6 Smart Takeaways From Women Advisors Forum
by Rachel Elson: built by Kayan Lim
Wealth, widowhood, retirement strategies and practice management tips were all in focus in at the Women Advisors Forum in Chicago in October.
The event drew about 150 female advisors from around the country for a day of education and schmoozing. Four more forums are on tap for 2014, with events slated for Dallas, New York, Chicago and California.
Here are a few of the smartest things we heard in Chicago. To get details on the 2014 forums, visit womenadvisorforum.ning.com and join the Women Advisors Forum community.
And join us for the next Women Advisors Forum in Southern California on November 14!
Images: Tina Smothers Photography
How well are you doing with client service? Advisors should know that for every client who complains, there are probably 26 more who are unhappy but don't say anything, said Stacie Giddings, a vice president for institutional sales at TD Ameritrade.
Are your clients working and taking Social Security? If they have not yet hit their full retirement age, their benefits will be reduced if they earn more than $15,000, said Karen Ireland, practice management director at Pioneer Investments. Ireland also warned advisors about the growing risk of identity theft from scammers creating new accounts -- with other people's Social Security numbers -- at the government's Social Security website. Tell clients to claim their accounts now, she said.
Stop telling people that you're passionate, said Susan Riley-Hayes of Highpointe Wealth Advisors in Sandy Springs, Ga. Instead, she said, tell them why you're passionate. She told attendees of her own humble background to explain why she took so much pride in making her clients more financially successful.
Every time I help someone, I get to re-write how I look at myself, she said.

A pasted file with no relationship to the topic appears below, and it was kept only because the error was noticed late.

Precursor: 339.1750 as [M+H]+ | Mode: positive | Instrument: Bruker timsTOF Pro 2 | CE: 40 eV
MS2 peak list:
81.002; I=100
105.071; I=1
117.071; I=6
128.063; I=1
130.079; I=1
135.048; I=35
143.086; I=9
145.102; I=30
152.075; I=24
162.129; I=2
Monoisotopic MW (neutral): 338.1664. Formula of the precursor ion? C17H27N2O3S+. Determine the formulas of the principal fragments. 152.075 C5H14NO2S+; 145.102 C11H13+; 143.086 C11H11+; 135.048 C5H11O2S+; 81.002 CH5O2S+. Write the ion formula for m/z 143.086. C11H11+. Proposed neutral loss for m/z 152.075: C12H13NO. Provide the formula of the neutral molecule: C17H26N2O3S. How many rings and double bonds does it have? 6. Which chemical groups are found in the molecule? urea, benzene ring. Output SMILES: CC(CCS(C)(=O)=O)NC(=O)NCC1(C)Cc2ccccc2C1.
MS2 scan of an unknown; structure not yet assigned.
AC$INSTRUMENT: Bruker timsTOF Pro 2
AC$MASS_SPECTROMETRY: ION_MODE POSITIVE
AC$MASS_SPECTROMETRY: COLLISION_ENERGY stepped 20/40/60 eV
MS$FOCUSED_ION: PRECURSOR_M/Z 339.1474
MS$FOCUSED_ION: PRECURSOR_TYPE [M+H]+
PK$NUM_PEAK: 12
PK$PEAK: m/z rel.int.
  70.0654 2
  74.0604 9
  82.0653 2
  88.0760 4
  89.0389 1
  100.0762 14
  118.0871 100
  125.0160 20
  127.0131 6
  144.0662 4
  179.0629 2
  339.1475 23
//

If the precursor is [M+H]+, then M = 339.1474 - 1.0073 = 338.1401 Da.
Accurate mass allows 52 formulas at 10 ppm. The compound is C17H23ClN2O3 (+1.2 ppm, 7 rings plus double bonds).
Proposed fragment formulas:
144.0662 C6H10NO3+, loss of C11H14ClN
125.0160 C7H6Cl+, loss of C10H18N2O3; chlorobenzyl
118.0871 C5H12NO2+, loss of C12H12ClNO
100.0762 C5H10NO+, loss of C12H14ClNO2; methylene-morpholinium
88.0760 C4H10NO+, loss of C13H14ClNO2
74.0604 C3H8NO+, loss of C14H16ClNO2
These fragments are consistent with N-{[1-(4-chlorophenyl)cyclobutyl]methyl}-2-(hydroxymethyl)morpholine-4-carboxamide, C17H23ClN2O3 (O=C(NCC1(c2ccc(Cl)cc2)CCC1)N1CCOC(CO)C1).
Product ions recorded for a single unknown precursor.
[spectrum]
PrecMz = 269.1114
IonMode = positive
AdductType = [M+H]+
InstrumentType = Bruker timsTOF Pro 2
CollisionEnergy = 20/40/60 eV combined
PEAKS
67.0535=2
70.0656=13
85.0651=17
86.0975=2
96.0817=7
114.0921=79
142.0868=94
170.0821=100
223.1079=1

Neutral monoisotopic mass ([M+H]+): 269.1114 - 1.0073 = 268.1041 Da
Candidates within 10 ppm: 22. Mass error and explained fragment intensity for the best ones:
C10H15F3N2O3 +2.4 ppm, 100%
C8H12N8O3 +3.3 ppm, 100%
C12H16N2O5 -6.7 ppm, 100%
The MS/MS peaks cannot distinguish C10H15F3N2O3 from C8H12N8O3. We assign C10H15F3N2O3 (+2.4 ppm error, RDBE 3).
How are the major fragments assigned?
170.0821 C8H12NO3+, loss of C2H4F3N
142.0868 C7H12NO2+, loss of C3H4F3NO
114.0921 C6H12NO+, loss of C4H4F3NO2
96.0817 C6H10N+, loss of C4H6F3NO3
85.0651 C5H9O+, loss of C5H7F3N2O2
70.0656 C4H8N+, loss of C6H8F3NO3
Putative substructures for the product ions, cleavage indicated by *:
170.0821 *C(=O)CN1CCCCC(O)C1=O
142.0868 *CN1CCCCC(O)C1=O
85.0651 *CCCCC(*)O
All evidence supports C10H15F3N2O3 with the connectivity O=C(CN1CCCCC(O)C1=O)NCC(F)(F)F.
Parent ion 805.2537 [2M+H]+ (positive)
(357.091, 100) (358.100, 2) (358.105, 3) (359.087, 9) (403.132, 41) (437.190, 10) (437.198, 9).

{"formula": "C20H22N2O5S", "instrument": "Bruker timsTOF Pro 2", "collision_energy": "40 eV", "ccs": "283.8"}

Talk about their cash flow, and get their credit card statements, said Cindy Conger, of Conger Wealth Management in Little Rock, Ark.
You can't modify behavior until you see the numbers, she cautioned listeners. She also told advisors that the best service they could offer newly widowed clients was help facing disorganization and anxiety.
The most important part of estate planning is not about what happens after the client dies, but what happens after the client is incapacitated, said Connie Stone, a financial planner in Chagrin Falls, Ohio. She urges clients to authorize two trusted family members who she can turn to if she has worries about the client's mental competence, she said. Stone also encouraged planners to consider offering bill payment and bookkeeping services for senior clients, and to consider developing a referral network.
Sometimes, in order to delegate successfully, you need to let go of thinking that you could do something better, said Sharon Oberlander of the Oberlander Group in Chicago.
I have not vacuumed in 35 years and I am proud of that, she said (to a wave of applause and laughter).
Register now for the next Women Advisors Forum in Southern California. The one-day event aims to inspire and educate you in your quest to grow your practice; to foster ample opportunities to build your network; and to provide a venue to stay current on CFP Board-approved Continuing Education credits
You can register here. See you in California!